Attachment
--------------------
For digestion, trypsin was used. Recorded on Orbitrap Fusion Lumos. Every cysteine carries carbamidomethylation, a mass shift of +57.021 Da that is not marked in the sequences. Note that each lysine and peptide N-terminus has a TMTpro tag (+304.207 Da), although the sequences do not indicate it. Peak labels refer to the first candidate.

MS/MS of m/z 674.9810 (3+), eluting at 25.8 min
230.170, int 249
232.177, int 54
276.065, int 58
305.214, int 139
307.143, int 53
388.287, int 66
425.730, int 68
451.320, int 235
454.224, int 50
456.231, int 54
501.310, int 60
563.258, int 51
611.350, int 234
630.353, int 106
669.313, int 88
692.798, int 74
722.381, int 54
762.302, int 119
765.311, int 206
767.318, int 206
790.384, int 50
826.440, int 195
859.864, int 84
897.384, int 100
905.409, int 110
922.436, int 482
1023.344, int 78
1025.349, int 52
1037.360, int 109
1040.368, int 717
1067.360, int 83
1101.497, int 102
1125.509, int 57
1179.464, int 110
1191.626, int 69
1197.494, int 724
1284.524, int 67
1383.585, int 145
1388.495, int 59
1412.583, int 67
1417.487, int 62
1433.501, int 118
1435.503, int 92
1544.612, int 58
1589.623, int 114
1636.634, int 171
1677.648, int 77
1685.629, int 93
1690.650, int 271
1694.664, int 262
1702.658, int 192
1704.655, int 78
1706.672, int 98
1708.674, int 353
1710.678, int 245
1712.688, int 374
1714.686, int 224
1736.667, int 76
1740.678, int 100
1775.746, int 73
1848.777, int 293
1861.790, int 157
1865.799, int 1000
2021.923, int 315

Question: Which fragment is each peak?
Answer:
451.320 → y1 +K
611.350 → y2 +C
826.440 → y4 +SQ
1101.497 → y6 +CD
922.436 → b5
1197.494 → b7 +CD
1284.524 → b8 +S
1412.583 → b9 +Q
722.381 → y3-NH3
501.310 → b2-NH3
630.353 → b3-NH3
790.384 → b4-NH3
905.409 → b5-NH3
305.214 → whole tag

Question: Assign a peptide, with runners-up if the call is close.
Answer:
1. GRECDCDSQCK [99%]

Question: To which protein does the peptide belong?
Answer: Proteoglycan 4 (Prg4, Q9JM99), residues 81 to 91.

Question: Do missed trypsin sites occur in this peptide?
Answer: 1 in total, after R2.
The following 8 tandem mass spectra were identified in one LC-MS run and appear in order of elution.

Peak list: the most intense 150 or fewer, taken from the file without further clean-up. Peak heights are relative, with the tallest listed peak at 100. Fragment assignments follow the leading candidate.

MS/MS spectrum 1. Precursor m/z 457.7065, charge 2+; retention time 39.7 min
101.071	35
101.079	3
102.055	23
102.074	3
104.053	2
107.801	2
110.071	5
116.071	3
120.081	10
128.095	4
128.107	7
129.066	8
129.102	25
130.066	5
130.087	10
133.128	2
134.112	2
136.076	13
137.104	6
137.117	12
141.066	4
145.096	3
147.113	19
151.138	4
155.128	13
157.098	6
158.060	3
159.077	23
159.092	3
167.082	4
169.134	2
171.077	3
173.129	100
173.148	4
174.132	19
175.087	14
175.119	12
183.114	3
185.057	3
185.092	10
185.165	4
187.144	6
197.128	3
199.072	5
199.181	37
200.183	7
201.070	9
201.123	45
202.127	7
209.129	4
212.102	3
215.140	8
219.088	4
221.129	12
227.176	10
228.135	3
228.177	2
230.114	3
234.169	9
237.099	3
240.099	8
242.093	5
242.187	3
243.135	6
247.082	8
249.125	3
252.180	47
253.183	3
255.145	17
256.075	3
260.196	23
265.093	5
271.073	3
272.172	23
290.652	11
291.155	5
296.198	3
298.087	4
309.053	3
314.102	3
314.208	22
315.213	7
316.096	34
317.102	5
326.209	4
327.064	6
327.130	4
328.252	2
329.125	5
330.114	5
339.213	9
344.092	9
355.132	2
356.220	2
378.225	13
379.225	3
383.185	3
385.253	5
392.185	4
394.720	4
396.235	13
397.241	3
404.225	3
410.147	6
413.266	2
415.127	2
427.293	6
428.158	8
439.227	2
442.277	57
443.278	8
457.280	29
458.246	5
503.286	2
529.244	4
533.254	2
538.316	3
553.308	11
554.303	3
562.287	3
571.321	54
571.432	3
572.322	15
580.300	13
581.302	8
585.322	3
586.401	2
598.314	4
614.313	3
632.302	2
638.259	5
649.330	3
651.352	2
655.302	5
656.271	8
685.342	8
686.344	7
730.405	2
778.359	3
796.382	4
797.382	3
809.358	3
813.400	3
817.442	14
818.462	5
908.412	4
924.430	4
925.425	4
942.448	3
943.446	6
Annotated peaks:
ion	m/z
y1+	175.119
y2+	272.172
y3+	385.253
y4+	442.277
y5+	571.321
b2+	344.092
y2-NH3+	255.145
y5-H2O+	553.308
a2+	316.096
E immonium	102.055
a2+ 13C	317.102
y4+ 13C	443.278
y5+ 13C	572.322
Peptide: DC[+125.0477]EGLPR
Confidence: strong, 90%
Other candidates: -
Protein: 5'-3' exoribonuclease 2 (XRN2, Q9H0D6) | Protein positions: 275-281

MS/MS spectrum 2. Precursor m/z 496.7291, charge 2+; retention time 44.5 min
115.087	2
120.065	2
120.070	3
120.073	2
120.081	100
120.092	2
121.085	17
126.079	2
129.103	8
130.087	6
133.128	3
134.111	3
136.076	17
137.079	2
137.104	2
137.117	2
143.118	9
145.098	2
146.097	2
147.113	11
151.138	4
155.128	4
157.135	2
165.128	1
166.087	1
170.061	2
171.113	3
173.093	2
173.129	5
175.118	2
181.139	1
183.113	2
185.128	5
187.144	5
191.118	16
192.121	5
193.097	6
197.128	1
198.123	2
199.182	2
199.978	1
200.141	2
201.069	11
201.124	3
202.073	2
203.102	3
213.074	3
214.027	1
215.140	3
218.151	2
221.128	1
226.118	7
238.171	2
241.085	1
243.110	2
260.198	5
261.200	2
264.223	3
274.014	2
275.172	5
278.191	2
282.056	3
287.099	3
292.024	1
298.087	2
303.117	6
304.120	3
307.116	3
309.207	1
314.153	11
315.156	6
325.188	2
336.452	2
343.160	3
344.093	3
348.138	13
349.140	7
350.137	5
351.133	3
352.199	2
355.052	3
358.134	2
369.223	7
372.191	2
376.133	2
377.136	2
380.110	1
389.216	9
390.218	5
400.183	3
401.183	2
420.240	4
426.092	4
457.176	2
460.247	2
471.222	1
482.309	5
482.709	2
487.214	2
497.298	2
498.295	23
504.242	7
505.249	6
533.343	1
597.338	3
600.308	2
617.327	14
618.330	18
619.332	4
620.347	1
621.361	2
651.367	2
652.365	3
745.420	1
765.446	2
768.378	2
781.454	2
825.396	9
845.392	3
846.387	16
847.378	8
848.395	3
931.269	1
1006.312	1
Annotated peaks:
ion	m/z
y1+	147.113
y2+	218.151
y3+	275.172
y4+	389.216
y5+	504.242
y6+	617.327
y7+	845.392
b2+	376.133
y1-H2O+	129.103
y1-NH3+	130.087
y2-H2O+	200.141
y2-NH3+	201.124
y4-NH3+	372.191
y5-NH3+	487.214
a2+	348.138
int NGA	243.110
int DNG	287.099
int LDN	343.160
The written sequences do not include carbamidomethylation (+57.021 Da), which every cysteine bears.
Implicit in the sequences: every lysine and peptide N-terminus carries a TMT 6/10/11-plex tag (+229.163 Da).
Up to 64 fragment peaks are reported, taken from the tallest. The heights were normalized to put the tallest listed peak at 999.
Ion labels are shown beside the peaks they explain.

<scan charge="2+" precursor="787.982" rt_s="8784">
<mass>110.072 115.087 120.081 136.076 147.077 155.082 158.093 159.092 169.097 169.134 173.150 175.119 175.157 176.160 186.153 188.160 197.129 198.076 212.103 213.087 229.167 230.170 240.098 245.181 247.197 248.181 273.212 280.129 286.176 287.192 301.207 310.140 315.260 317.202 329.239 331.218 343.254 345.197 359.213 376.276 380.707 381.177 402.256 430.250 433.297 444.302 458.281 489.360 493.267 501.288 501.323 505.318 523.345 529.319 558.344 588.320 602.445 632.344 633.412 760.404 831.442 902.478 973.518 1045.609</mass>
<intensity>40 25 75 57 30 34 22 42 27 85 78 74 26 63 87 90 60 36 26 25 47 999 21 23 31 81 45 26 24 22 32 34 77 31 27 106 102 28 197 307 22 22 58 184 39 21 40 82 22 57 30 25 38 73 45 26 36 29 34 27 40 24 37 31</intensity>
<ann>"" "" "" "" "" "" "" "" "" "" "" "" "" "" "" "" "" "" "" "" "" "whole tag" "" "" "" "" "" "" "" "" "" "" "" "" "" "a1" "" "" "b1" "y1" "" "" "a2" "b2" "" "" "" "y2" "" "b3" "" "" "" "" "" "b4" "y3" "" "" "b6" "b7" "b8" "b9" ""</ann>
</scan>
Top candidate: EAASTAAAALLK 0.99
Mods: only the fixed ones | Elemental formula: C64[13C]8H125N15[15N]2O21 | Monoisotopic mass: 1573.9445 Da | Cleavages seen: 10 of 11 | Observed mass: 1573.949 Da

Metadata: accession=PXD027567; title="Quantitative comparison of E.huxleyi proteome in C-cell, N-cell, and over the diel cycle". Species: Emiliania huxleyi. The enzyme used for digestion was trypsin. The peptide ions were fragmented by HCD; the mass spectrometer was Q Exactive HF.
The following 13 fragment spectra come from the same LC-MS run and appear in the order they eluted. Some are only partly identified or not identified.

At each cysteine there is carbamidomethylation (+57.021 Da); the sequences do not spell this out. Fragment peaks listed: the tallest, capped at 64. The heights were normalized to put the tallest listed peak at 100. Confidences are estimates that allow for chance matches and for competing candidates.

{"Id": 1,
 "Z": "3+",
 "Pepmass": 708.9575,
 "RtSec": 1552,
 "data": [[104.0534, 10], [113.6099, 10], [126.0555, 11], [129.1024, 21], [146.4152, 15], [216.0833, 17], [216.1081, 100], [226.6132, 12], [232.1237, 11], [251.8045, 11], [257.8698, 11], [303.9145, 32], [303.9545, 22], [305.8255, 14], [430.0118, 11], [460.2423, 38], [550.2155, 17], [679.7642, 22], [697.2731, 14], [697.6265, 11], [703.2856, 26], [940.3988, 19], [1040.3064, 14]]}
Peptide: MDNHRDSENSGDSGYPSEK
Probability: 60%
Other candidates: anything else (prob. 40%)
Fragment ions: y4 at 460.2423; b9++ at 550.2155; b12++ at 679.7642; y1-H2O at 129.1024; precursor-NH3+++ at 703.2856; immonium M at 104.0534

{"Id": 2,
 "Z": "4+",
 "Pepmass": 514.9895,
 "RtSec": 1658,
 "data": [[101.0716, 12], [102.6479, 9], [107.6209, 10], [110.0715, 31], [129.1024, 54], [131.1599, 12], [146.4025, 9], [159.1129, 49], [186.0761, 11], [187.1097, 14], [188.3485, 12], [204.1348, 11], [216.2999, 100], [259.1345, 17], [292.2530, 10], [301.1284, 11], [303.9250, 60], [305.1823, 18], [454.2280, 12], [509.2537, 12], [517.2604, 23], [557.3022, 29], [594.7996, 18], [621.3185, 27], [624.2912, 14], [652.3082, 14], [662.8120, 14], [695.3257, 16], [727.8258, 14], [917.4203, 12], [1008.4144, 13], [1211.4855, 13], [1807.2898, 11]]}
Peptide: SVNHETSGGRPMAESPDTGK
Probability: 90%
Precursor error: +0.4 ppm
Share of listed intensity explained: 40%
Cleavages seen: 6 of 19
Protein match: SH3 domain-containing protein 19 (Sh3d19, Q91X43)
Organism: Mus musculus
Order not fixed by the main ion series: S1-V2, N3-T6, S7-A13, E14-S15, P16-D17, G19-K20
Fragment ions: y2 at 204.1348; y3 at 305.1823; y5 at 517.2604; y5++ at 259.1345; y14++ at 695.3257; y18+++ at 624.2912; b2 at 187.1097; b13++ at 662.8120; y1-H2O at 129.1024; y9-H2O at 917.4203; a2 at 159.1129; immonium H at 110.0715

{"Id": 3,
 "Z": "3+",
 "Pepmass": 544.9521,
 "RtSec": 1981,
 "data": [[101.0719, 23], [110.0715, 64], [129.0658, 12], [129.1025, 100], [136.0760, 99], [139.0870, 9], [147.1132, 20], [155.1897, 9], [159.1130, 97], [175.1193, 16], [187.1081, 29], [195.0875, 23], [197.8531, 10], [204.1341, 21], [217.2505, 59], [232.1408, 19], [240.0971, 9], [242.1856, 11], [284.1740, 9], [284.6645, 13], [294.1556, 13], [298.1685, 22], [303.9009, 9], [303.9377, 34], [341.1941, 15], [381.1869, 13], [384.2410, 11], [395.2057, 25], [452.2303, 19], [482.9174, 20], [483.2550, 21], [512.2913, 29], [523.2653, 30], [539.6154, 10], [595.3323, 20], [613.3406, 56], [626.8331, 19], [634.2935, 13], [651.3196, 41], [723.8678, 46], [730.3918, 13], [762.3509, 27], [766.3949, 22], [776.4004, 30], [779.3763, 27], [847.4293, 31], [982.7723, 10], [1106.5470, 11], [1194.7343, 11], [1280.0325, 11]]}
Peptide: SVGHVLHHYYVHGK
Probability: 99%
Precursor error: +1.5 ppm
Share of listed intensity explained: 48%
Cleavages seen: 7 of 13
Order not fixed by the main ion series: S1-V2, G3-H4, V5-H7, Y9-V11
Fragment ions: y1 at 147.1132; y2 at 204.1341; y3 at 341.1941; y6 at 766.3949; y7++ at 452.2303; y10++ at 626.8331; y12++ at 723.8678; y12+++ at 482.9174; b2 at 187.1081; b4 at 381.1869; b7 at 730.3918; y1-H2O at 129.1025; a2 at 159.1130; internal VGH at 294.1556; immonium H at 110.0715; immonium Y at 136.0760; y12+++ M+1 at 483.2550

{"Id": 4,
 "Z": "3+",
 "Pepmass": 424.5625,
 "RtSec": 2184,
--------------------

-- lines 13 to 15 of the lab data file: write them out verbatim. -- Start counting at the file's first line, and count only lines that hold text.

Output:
501.310, int 60
563.258, int 51
611.350, int 234